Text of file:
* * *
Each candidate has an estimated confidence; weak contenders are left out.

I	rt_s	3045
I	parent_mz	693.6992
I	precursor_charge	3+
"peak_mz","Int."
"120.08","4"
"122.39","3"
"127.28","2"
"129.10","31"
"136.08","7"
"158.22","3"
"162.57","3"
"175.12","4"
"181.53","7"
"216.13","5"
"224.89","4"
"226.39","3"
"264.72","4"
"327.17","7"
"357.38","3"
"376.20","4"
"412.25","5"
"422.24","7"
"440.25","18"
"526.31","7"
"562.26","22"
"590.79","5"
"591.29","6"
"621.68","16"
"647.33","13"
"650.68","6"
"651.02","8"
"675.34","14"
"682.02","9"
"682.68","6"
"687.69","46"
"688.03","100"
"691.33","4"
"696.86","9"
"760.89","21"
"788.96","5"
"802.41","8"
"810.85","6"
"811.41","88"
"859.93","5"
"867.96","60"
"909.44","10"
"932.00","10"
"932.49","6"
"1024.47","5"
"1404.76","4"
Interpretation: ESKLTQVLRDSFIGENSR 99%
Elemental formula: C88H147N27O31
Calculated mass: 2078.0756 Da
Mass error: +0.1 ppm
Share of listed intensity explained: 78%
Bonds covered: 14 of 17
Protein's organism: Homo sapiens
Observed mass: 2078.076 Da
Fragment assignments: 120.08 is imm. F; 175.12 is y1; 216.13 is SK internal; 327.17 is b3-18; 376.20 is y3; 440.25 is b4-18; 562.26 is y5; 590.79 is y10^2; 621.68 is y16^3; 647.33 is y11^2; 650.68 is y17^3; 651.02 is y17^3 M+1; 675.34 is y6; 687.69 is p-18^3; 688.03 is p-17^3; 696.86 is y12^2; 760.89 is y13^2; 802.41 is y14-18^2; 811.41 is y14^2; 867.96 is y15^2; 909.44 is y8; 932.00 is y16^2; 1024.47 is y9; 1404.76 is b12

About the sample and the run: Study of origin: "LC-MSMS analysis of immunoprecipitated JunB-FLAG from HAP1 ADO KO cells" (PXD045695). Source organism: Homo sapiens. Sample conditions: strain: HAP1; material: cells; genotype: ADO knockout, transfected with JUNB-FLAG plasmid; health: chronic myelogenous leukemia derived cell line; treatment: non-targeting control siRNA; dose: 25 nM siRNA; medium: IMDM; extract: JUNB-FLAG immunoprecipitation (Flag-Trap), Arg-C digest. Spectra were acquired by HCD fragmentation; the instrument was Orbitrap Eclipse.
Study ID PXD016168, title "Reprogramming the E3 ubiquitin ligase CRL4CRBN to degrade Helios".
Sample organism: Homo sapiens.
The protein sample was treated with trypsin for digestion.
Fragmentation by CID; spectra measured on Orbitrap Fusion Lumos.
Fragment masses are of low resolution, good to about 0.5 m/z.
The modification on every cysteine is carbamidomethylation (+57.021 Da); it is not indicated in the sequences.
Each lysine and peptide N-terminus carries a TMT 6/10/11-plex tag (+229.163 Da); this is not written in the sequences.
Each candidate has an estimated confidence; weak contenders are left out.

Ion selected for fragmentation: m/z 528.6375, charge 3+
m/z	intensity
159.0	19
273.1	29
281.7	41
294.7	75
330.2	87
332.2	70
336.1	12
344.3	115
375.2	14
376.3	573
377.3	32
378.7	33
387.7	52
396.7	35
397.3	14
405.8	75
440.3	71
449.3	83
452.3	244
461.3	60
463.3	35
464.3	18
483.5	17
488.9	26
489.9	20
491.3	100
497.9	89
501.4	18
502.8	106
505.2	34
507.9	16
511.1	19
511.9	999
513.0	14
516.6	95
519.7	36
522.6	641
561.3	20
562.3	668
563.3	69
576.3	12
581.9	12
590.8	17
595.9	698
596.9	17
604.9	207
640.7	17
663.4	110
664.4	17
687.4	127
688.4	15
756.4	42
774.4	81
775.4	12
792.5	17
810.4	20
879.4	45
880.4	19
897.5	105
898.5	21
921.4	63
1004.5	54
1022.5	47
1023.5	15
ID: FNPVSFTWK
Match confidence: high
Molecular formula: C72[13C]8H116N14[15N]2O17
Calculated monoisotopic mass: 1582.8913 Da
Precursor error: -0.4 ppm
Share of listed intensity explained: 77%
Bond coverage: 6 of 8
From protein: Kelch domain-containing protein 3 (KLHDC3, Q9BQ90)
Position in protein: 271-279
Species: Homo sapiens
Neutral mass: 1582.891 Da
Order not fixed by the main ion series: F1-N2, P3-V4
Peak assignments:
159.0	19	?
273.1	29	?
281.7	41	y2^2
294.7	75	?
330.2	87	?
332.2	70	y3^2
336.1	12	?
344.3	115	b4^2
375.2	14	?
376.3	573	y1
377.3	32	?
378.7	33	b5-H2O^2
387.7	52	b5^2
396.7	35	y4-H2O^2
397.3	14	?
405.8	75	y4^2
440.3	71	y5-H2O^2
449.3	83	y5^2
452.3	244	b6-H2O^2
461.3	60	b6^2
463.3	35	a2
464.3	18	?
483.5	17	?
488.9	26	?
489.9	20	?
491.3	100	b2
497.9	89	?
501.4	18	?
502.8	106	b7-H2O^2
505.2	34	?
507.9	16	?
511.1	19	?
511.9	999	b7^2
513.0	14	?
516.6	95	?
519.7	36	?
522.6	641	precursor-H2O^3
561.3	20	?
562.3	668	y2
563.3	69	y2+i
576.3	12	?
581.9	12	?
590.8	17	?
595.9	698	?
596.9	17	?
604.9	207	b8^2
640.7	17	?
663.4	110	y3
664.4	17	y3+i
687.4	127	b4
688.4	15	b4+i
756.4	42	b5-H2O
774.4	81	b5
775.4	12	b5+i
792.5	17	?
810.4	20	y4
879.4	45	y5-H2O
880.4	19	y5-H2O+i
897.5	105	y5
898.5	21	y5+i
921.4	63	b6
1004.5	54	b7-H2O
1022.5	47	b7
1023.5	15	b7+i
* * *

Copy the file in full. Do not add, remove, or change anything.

Each candidate has an estimated confidence; weak contenders are left out.

I	rt_s	3045
I	parent_mz	693.6992
I	precursor_charge	3+
"peak_mz","Int."
"120.08","4"
"122.39","3"
"127.28","2"
"129.10","31"
"136.08","7"
"158.22","3"
"162.57","3"
"175.12","4"
"181.53","7"
"216.13","5"
"224.89","4"
"226.39","3"
"264.72","4"
"327.17","7"
"357.38","3"
"376.20","4"
"412.25","5"
"422.24","7"
"440.25","18"
"526.31","7"
"562.26","22"
"590.79","5"
"591.29","6"
"621.68","16"
"647.33","13"
"650.68","6"
"651.02","8"
"675.34","14"
"682.02","9"
"682.68","6"
"687.69","46"
"688.03","100"
"691.33","4"
"696.86","9"
"760.89","21"
"788.96","5"
"802.41","8"
"810.85","6"
"811.41","88"
"859.93","5"
"867.96","60"
"909.44","10"
"932.00","10"
"932.49","6"
"1024.47","5"
"1404.76","4"
Interpretation: ESKLTQVLRDSFIGENSR 99%
Elemental formula: C88H147N27O31
Calculated mass: 2078.0756 Da
Mass error: +0.1 ppm
Share of listed intensity explained: 78%
Bonds covered: 14 of 17
Protein's organism: Homo sapiens
Observed mass: 2078.076 Da
Fragment assignments: 120.08 is imm. F; 175.12 is y1; 216.13 is SK internal; 327.17 is b3-18; 376.20 is y3; 440.25 is b4-18; 562.26 is y5; 590.79 is y10^2; 621.68 is y16^3; 647.33 is y11^2; 650.68 is y17^3; 651.02 is y17^3 M+1; 675.34 is y6; 687.69 is p-18^3; 688.03 is p-17^3; 696.86 is y12^2; 760.89 is y13^2; 802.41 is y14-18^2; 811.41 is y14^2; 867.96 is y15^2; 909.44 is y8; 932.00 is y16^2; 1024.47 is y9; 1404.76 is b12

About the sample and the run: Study of origin: "LC-MSMS analysis of immunoprecipitated JunB-FLAG from HAP1 ADO KO cells" (PXD045695). Source organism: Homo sapiens. Sample conditions: strain: HAP1; material: cells; genotype: ADO knockout, transfected with JUNB-FLAG plasmid; health: chronic myelogenous leukemia derived cell line; treatment: non-targeting control siRNA; dose: 25 nM siRNA; medium: IMDM; extract: JUNB-FLAG immunoprecipitation (Flag-Trap), Arg-C digest. Spectra were acquired by HCD fragmentation; the instrument was Orbitrap Eclipse.
Study ID PXD016168, title "Reprogramming the E3 ubiquitin ligase CRL4CRBN to degrade Helios".
Sample organism: Homo sapiens.
The protein sample was treated with trypsin for digestion.
Fragmentation by CID; spectra measured on Orbitrap Fusion Lumos.
Fragment masses are of low resolution, good to about 0.5 m/z.
The modification on every cysteine is carbamidomethylation (+57.021 Da); it is not indicated in the sequences.
Each lysine and peptide N-terminus carries a TMT 6/10/11-plex tag (+229.163 Da); this is not written in the sequences.
Each candidate has an estimated confidence; weak contenders are left out.

Ion selected for fragmentation: m/z 528.6375, charge 3+
m/z	intensity
159.0	19
273.1	29
281.7	41
294.7	75
330.2	87
332.2	70
336.1	12
344.3	115
375.2	14
376.3	573
377.3	32
378.7	33
387.7	52
396.7	35
397.3	14
405.8	75
440.3	71
449.3	83
452.3	244
461.3	60
463.3	35
464.3	18
483.5	17
488.9	26
489.9	20
491.3	100
497.9	89
501.4	18
502.8	106
505.2	34
507.9	16
511.1	19
511.9	999
513.0	14
516.6	95
519.7	36
522.6	641
561.3	20
562.3	668
563.3	69
576.3	12
581.9	12
590.8	17
595.9	698
596.9	17
604.9	207
640.7	17
663.4	110
664.4	17
687.4	127
688.4	15
756.4	42
774.4	81
775.4	12
792.5	17
810.4	20
879.4	45
880.4	19
897.5	105
898.5	21
921.4	63
1004.5	54
1022.5	47
1023.5	15
ID: FNPVSFTWK
Match confidence: high
Molecular formula: C72[13C]8H116N14[15N]2O17
Calculated monoisotopic mass: 1582.8913 Da
Precursor error: -0.4 ppm
Share of listed intensity explained: 77%
Bond coverage: 6 of 8
From protein: Kelch domain-containing protein 3 (KLHDC3, Q9BQ90)
Position in protein: 271-279
Species: Homo sapiens
Neutral mass: 1582.891 Da
Order not fixed by the main ion series: F1-N2, P3-V4
Peak assignments:
159.0	19	?
273.1	29	?
281.7	41	y2^2
294.7	75	?
330.2	87	?
332.2	70	y3^2
336.1	12	?
344.3	115	b4^2
375.2	14	?
376.3	573	y1
377.3	32	?
378.7	33	b5-H2O^2
387.7	52	b5^2
396.7	35	y4-H2O^2
397.3	14	?
405.8	75	y4^2
440.3	71	y5-H2O^2
449.3	83	y5^2
452.3	244	b6-H2O^2
461.3	60	b6^2
463.3	35	a2
464.3	18	?
483.5	17	?
488.9	26	?
489.9	20	?
491.3	100	b2
497.9	89	?
501.4	18	?
502.8	106	b7-H2O^2
505.2	34	?
507.9	16	?
511.1	19	?
511.9	999	b7^2
513.0	14	?
516.6	95	?
519.7	36	?
522.6	641	precursor-H2O^3
561.3	20	?
562.3	668	y2
563.3	69	y2+i
576.3	12	?
581.9	12	?
590.8	17	?
595.9	698	?
596.9	17	?
604.9	207	b8^2
640.7	17	?
663.4	110	y3
664.4	17	y3+i
687.4	127	b4
688.4	15	b4+i
756.4	42	b5-H2O
774.4	81	b5
775.4	12	b5+i
792.5	17	?
810.4	20	y4
879.4	45	y5-H2O
880.4	19	y5-H2O+i
897.5	105	y5
898.5	21	y5+i
921.4	63	b6
1004.5	54	b7-H2O
1022.5	47	b7
1023.5	15	b7+i